Thirty pieces of silver
Thirty pieces of silver was the price for which Judas Iscariot betrayed Jesus, according to an account in the Gospel of Matthew 26:15 in the New Testament. Before the Last Supper, Judas is said to have gone to the chief priests and agreed to hand over Jesus in exchange for 30 silver coins, and to have attempted to return the money afterwards, filled with remorse.
The Gospel of Matthew claims that the subsequent purchase of the Potter's field was fulfilment, by Jesus, of a prophecy of Zechariah.
The image has often been used in artwork depicting the Passion of Christ. The phrase is used in literature and common speech to refer to people "selling out", compromising a trust, friendship, or loyalty for personal gain.
According to the Gospel of Matthew, Judas Iscariot was a disciple of Jesus. Before the Last Supper, Judas went to the chief priests and agreed to hand over Jesus in exchange for 30 silver coins. Jesus was then arrested in Gethsemane, where Judas revealed Jesus' identity to the soldiers by giving him a kiss.
According to Chapter 27 of Matthew's gospel, Judas was filled with remorse and returned the money to the chief priests before hanging himself. The chief priests decided that they could not put it into the temple treasury as it was considered blood money, and so with it they bought the Potter's Field.
A different account of the death of Judas is given in the Book of Acts 1:17?20; in it, Peter is quoted as saying: "With the payment he received for his wickedness, Judas bought a field; there he fell headlong, his body burst open and all his intestines spilled out." Although the Gospel of Luke, which is commonly thought to have been written by the same author as Acts, mentions in 22:3?6 that Judas and the chief priests and temple guard officers agreed on a price, the amount is not specified, nor is the money paid up front as in Matthew.
Types of coin
The word used in Matthew 26:15 (???????, argyria) simply means "silver coins", and scholars disagree on the type of coins that would have been used. Donald Wiseman suggests two possibilities. They could have been tetradrachms of Tyre, usually referred to as Tyrian shekels (14 grams of 94% silver), or staters from Antioch (15 grams of 75% silver), which bore the head of Augustus. Alternatively, they could have been Ptolemaic tetradrachms (13.5 ? 1 g of 25% silver). There are 31.1035 grams per troy ounce. At spot valuation of $28/ozt in 2021, 30 "pieces of silver" would be worth approximately $91 to $441 in present-day value (USD) depending on which coin was used.
The Tyrian shekel weighed four Athenian drachmas, about 14?grams, more than earlier 11-gram Israeli shekels, but was regarded as the equivalent for religious duties at that time. Because Roman coinage was only 80% silver, the purer (94% or more) Tyrian shekels were required to pay the temple tax in Jerusalem. The money changers referenced in the New Testament Gospels (Matt. 21:12 and parallels) exchanged Tyrian shekels for common Roman currency.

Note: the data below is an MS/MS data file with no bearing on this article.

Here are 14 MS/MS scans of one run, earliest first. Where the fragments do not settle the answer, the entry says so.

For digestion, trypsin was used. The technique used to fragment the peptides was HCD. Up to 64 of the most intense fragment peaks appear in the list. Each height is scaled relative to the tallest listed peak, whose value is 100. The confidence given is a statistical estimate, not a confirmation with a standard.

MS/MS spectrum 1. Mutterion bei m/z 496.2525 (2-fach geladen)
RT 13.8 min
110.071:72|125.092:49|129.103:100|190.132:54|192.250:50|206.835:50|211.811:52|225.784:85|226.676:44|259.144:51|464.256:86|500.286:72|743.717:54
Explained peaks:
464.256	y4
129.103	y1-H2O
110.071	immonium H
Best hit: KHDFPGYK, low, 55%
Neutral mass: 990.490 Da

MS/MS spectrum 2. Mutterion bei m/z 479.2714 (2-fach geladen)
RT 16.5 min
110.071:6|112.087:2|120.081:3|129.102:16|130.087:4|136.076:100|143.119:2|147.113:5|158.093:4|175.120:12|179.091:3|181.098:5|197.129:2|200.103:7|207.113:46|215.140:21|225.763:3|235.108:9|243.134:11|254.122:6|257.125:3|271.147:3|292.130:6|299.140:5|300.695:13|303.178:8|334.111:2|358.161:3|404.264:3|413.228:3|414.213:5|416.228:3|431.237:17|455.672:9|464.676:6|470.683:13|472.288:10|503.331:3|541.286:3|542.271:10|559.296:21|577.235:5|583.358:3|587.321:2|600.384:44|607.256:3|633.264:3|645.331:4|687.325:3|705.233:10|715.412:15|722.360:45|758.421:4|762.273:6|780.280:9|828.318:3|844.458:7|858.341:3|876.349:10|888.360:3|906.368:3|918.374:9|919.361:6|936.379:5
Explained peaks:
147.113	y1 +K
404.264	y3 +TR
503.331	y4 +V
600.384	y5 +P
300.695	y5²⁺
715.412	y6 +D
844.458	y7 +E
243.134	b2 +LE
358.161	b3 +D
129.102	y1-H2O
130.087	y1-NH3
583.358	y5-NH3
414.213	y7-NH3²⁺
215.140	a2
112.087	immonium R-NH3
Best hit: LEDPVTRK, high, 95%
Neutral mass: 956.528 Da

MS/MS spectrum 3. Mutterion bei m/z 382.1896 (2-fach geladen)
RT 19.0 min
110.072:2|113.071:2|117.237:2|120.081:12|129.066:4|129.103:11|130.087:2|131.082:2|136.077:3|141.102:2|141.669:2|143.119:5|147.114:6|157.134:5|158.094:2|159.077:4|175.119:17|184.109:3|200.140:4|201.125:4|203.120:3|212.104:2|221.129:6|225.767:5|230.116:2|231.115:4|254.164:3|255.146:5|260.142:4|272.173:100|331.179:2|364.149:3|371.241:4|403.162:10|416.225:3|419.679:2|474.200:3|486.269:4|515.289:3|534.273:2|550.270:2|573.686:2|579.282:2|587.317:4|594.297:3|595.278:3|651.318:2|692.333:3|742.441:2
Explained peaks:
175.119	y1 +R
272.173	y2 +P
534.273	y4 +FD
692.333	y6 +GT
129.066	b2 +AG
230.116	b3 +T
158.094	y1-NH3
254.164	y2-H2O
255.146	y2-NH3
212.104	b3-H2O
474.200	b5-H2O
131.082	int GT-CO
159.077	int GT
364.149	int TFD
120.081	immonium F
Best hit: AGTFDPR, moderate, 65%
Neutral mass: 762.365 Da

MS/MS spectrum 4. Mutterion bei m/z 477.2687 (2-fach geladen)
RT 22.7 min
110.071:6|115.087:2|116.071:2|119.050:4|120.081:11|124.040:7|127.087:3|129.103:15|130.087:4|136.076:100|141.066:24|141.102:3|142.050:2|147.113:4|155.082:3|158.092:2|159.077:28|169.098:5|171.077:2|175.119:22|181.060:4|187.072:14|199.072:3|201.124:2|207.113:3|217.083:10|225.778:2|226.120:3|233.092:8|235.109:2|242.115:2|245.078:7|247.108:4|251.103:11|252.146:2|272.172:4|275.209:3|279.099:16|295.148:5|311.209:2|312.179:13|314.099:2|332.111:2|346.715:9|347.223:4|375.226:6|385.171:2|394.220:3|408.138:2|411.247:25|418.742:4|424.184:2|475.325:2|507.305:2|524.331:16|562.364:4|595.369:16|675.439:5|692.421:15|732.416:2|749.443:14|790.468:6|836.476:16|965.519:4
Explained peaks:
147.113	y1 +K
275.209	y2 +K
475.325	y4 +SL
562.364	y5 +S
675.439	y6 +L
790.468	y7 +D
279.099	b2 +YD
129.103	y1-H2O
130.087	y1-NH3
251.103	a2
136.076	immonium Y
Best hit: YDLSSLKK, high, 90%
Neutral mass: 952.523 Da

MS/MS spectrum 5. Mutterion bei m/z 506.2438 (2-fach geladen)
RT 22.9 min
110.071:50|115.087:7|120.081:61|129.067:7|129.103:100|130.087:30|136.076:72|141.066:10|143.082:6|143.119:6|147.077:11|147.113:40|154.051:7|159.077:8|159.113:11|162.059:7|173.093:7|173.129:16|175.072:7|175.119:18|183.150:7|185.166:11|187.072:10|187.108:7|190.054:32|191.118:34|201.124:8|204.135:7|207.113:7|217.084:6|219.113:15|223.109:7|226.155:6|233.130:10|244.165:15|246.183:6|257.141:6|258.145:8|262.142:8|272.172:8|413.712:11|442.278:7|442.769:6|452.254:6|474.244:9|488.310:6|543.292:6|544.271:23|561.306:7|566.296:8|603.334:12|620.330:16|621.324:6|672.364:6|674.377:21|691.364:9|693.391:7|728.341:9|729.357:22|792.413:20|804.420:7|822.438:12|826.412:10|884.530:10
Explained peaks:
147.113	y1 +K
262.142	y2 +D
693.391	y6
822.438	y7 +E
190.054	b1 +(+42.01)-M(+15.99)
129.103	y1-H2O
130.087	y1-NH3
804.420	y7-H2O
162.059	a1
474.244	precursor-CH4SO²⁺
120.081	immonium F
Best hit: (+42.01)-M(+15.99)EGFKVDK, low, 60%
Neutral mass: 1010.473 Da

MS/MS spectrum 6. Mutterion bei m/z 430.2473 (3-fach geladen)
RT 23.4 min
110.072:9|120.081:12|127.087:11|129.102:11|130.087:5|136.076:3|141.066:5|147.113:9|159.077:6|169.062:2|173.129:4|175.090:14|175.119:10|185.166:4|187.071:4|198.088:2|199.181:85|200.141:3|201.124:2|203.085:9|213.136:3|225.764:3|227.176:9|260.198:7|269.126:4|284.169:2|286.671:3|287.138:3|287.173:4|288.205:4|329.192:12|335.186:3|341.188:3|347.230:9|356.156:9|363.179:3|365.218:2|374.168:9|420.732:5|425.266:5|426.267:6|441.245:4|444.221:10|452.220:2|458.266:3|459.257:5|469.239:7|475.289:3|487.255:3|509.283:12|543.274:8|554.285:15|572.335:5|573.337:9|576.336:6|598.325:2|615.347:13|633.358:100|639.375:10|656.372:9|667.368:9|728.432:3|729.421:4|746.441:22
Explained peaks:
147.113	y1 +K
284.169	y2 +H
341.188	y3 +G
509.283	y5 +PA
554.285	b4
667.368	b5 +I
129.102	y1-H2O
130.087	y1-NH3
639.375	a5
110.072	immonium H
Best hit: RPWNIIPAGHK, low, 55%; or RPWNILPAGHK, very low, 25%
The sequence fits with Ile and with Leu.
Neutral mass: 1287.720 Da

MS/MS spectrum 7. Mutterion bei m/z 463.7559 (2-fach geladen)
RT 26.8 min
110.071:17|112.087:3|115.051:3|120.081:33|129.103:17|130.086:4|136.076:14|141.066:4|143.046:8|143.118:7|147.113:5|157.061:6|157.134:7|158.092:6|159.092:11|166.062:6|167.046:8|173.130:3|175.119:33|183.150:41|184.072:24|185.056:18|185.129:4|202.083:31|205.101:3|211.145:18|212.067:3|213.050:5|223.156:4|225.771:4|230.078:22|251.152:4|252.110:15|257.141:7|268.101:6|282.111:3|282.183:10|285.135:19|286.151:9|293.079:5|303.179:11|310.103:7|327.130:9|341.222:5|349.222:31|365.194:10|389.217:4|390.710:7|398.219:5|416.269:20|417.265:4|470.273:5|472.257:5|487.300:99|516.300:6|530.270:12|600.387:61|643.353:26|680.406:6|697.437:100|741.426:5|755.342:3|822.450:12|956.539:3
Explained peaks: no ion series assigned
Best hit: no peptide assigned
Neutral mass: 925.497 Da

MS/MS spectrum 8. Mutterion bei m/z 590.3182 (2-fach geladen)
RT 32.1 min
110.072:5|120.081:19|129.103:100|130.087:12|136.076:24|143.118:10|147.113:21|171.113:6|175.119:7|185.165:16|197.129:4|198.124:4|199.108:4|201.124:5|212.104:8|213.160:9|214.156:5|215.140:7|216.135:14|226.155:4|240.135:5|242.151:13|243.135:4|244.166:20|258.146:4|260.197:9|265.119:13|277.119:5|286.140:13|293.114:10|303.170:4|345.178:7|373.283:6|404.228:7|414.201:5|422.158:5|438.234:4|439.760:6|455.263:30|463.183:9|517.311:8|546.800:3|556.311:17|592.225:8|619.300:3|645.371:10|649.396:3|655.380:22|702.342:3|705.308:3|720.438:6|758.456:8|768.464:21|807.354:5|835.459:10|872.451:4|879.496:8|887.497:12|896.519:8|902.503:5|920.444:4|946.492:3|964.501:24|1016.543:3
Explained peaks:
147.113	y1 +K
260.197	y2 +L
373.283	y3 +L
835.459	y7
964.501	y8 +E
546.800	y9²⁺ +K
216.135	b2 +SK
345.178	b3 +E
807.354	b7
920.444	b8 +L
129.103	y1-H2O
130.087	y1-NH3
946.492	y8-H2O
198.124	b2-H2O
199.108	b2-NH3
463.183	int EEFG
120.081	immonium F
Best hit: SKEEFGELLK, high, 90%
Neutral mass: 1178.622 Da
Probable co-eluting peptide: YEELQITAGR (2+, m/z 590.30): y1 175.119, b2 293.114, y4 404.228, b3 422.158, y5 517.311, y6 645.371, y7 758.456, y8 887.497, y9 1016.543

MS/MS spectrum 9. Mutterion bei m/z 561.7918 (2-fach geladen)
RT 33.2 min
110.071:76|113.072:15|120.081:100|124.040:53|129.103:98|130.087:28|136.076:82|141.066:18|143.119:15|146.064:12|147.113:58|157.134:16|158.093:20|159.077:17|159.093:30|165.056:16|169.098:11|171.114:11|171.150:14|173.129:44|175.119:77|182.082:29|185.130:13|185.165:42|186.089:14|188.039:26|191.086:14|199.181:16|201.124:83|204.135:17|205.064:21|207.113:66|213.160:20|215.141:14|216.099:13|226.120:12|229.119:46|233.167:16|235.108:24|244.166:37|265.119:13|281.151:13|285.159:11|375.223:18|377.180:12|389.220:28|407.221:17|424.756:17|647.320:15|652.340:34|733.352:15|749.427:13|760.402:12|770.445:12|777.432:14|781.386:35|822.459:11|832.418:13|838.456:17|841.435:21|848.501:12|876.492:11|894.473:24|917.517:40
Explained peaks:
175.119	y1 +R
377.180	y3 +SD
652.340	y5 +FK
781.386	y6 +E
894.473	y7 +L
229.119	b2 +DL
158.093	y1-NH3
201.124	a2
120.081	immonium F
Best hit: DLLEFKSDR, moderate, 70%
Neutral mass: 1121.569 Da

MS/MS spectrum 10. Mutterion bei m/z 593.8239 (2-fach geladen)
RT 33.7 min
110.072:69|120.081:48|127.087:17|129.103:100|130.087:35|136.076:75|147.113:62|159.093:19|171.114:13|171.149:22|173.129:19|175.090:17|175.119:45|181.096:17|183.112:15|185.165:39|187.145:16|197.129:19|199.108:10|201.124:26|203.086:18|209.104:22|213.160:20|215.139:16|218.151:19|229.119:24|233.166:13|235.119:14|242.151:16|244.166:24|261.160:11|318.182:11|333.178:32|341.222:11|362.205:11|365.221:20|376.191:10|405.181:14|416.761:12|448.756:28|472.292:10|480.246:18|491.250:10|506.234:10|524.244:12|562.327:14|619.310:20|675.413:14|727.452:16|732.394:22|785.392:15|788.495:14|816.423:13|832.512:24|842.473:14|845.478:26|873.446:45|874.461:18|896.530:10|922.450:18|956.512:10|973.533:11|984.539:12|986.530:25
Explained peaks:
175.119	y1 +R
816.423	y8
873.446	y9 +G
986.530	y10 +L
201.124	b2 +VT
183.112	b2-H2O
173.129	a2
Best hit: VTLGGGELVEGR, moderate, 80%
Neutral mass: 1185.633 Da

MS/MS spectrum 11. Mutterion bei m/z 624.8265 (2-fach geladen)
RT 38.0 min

The 5th century BC Athenian tetradrachm ("four drachmae") coin was perhaps the most widely used coin in the Greek world before the time of Alexander the Great (along with the Corinthian stater). It featured the helmeted profile bust of Athena on the obverse (front) and an owl on the reverse (back). In daily use they were called ??????? glaukes (owls), hence the proverb ?????? ???????, 'an owl to Athens', referring to something that was in plentiful supply, like 'coals to Newcastle'. The reverse is featured on the national side of the modern Greek 1 euro coin. Drachmae were minted on different weight standards at different Greek mints. The standard that came to be most commonly used was the Athenian or Attic one, which weighed a little over 4.3?grams. A drachma was approximately a day's pay for a skilled laborer. So 30 pieces of silver (30 tetradrachm), at four drachmas each, would roughly be comparable to four months' (120 days) wages.
In the medieval period some religious institutions displayed ancient Greek coins of the island of Rhodes as specimens of the Thirty Pieces of Silver. The obverses of these coins showed a facing head of the sun god Helios, with rays projecting around the upper part of it. These rays were interpreted as a representation of the Crown of Thorns.
The extracanonical Narrative of Joseph of Arimathea records that Judas was paid 30 pieces of gold, not silver.